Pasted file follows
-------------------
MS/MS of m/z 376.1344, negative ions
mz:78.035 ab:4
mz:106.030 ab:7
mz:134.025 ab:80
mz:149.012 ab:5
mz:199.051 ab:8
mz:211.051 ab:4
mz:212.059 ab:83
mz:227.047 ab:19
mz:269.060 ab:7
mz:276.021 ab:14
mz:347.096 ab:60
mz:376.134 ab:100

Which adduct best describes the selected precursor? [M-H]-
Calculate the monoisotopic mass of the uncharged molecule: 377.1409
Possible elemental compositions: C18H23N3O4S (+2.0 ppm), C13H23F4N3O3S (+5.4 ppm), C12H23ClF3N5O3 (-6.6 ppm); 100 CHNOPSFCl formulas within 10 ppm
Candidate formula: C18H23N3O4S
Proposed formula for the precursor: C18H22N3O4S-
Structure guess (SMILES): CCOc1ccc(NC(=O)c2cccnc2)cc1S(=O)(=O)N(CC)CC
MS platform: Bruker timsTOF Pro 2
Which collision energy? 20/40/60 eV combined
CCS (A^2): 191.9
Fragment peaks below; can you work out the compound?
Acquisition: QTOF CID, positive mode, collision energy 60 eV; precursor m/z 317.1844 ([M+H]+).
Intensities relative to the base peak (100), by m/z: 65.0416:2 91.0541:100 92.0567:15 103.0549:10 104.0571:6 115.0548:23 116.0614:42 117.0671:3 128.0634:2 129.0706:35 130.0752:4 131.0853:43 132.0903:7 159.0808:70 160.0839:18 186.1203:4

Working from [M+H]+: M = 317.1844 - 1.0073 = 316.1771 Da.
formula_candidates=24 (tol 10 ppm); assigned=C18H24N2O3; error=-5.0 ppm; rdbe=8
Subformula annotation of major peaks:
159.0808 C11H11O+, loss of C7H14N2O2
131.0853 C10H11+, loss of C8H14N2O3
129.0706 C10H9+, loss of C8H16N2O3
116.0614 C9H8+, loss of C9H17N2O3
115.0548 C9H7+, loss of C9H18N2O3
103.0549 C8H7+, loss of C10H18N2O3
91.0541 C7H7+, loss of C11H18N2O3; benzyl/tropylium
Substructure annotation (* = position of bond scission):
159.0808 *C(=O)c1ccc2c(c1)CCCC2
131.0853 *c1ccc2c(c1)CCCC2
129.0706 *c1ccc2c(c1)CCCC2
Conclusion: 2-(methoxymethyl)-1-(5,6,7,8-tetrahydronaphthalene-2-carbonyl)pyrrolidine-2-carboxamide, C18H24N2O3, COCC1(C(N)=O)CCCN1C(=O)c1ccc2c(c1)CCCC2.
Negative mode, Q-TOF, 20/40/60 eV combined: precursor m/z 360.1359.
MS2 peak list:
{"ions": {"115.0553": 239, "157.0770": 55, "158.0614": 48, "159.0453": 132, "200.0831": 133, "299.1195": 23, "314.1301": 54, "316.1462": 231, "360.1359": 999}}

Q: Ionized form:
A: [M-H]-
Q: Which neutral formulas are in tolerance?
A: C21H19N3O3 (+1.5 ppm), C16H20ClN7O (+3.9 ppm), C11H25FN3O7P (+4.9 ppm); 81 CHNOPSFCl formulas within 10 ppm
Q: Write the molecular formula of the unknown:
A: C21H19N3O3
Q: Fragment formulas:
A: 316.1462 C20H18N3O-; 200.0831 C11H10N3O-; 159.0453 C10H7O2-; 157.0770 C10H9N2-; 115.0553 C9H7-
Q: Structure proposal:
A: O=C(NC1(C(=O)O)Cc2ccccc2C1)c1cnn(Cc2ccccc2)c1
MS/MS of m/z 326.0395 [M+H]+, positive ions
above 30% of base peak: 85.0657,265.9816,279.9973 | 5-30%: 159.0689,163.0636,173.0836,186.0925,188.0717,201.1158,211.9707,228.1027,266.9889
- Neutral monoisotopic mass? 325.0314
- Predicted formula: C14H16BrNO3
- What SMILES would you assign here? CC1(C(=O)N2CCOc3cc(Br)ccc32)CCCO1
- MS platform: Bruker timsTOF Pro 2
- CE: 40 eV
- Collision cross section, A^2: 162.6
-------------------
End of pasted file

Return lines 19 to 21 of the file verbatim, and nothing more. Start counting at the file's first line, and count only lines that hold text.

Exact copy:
Structure guess (SMILES): CCOc1ccc(NC(=O)c2cccnc2)cc1S(=O)(=O)N(CC)CC
MS platform: Bruker timsTOF Pro 2
Which collision energy? 20/40/60 eV combined